Disruption Defaulters

It may not be immediately apparent why a book entitled The Wheat and the Chaff gathered into Bundles is of relevance to a web-site whose main interest is historical and genealogical. But its sub-title supplies the answer: a Statistical Contribution towards the History of the Disruption of the Scottish Ecclesiastical Establishment.

The book has often been attributed to James McCosh, a minister who rose to become President of Princeton College, New Jersey, USA. This web-site followed that common attribution, but the case for its author being James McCosh, journalist and editor, has been made in a blog on this website: Who wrote The Wheat and the Chaff?.

The Wheat and the Chaff gives every evidence of a well-researched piece of work and the substantial accuracy of the facts recorded cannot seriously be called in question. It records the names of all ministers in the Established Church at the time of the Disruption and divides them into categories: those who left; those who stayed; and those who stayed although they had at some stage given good grounds for thinking they would leave.

Nevertheless there is no claim to impartiality in the presentation of the matter. Quite the contrary. This is presented by a man still warm from the battle and he writes especially about those who had seemed to be willing to take up the fight but were absent on the day when their support was expected. These men, who failed to come out at the Disruption, are part of the “chaff” referred to in the title of the book. The ways in which they showed themselves to have been favourable to the Evangelical cause are noted; especially their voting patterns in the Assembly are mentioned.

We have copied onto this website McCosh’s comments on these 279 ministers who, in his opinion, constituted the “chaff”. These are listed alphabetically at Others/McCosh; and there are links to this material in the General Index of Scottish Presbyterian Ministers.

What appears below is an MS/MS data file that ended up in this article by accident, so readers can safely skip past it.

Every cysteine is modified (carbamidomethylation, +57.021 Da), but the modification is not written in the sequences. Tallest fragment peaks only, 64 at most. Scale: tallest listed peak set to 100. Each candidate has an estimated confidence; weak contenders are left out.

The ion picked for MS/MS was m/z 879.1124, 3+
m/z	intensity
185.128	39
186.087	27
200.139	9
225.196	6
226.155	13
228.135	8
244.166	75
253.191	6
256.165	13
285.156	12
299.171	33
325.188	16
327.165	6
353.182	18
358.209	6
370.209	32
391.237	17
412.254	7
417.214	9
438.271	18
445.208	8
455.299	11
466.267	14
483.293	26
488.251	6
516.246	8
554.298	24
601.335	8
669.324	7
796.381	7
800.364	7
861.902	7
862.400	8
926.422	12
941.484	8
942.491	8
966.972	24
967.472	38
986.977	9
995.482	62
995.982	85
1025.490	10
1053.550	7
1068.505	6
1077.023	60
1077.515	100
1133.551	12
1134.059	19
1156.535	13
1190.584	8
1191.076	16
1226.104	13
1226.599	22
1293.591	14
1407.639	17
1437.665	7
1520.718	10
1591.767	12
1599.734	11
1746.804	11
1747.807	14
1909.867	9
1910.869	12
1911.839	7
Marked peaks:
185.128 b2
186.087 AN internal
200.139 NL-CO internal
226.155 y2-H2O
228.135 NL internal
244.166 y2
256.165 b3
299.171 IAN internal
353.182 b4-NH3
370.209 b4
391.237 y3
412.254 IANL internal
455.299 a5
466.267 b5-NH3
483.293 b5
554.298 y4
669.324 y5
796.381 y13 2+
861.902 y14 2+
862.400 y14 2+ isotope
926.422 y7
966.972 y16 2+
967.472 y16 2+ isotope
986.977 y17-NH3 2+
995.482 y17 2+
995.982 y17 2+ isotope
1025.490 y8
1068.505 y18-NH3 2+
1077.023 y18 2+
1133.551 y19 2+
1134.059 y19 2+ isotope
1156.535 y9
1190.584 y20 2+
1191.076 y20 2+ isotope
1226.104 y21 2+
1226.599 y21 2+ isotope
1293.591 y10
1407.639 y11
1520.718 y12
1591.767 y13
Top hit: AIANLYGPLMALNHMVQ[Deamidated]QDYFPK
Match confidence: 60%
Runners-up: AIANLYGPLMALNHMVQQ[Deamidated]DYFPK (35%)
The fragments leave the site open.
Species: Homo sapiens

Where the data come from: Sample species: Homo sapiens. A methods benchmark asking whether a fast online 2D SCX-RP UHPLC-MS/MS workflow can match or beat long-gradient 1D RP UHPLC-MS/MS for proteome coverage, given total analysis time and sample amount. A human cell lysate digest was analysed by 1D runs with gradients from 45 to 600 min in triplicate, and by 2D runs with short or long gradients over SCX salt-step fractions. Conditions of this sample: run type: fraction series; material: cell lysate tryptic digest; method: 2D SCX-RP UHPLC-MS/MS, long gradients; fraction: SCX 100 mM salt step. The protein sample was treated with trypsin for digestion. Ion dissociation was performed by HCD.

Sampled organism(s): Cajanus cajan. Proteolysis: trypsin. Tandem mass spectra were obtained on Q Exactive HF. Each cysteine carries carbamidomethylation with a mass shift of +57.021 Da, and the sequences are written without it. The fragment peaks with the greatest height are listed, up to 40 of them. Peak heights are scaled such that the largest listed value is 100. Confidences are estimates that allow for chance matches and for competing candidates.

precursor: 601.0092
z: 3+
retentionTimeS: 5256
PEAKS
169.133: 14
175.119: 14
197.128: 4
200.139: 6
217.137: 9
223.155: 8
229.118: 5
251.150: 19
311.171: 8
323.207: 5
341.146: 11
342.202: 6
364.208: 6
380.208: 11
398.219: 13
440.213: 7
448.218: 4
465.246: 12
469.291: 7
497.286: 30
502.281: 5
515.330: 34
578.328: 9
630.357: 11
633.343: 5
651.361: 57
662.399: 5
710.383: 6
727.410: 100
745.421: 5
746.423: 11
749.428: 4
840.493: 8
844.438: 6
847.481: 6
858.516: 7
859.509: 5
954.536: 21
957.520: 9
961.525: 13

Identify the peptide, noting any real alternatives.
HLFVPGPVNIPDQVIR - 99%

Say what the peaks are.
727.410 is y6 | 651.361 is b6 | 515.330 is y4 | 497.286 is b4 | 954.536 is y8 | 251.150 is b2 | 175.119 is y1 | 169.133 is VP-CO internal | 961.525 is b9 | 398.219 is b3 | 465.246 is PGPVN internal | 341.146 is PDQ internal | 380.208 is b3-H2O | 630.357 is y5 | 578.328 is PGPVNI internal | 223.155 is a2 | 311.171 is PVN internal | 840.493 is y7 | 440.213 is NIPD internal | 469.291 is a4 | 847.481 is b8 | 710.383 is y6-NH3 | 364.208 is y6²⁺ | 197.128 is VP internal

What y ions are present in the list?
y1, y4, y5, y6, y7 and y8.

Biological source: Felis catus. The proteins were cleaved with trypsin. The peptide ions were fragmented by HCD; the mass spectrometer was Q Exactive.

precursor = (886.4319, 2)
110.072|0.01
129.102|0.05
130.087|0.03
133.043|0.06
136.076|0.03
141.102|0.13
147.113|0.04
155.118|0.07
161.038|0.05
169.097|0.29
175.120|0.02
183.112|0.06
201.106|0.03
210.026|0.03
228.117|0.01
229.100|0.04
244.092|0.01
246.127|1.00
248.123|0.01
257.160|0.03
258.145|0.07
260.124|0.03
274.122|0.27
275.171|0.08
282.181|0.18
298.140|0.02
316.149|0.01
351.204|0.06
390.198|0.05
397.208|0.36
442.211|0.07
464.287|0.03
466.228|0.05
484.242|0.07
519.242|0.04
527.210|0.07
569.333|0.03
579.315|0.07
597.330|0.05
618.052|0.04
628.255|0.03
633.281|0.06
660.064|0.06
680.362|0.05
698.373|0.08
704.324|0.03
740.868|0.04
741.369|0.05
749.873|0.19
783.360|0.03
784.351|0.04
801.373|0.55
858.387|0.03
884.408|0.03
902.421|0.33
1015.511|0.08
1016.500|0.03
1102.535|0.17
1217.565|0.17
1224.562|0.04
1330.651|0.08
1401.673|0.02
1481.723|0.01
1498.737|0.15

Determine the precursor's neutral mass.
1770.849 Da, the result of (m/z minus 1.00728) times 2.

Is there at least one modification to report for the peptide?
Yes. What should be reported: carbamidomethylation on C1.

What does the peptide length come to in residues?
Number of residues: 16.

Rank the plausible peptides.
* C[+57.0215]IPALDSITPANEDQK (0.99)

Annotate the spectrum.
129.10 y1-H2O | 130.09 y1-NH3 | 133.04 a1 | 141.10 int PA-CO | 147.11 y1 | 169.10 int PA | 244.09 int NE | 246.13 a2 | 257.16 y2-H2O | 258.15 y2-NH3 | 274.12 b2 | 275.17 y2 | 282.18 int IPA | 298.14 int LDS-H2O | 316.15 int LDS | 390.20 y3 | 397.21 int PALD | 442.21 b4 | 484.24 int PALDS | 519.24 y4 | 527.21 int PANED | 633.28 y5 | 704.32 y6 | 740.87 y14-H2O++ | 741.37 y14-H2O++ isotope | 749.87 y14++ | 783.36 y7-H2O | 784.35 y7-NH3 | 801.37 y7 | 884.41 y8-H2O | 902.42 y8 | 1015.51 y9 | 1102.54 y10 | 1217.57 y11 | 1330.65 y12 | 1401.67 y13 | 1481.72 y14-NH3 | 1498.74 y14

This book is of real value, not just for the insight it give us into the existence of “chaff” but also because of other material included in it, for example, the Roll Of Probationers who adhered to the Free Church. Also an Appendix includes the text of key documents of the time, including the Declaration against Lord Aberdeen’s Bill; the Solemn Engagement in Defence of the Liberties of the Church and People of Scotland; the First and Second Series of Resolutions adopted by the Convocation of 1842; and Lord Aberdeen’s Bills of 1840 and of 1843.

This book is also a warning against a simplistic interpretation of the Disruption. McCosh may say that the Disruption took place “in the full unbroken strength of a period of great revival.” But why then were there so many who, to use McCosh’s words, “turned back in the day of battle”? In his presentation of the “chaff”, McCosh can, at times be sympathetic in his judgements: ill health or old age are mitigating factors: … “It is but just to say that he had previously been in very broken health. … Has latterly been in a very feeble state of health.”

But there can be little doubt that the lure of preferment and the desire for richer livings are constantly portrayed as key factors in men staying in who might have been expected to come out – especially if these livings were procured at the expense of the “faithful” Disruption ministers who sacrificed all for the sake of their principles: … “Since the disruption, has been presented to St Enoch’s, Glasgow, vacated by a seceding minister. … Has since been presented to the benefice of one of the seceding ministers. … Since the disruption, has obtained undisputed possession of North Leith, one of the richest benefices in the Establishment. … Has now obtained and accepted the presentation to the West Church, Greenock, the richest benefice in the Establishment.”

McCosh’s own description of the erosion of support for the non-intrusion position shows that the problem was too extensive to be explained in such simplistic terms.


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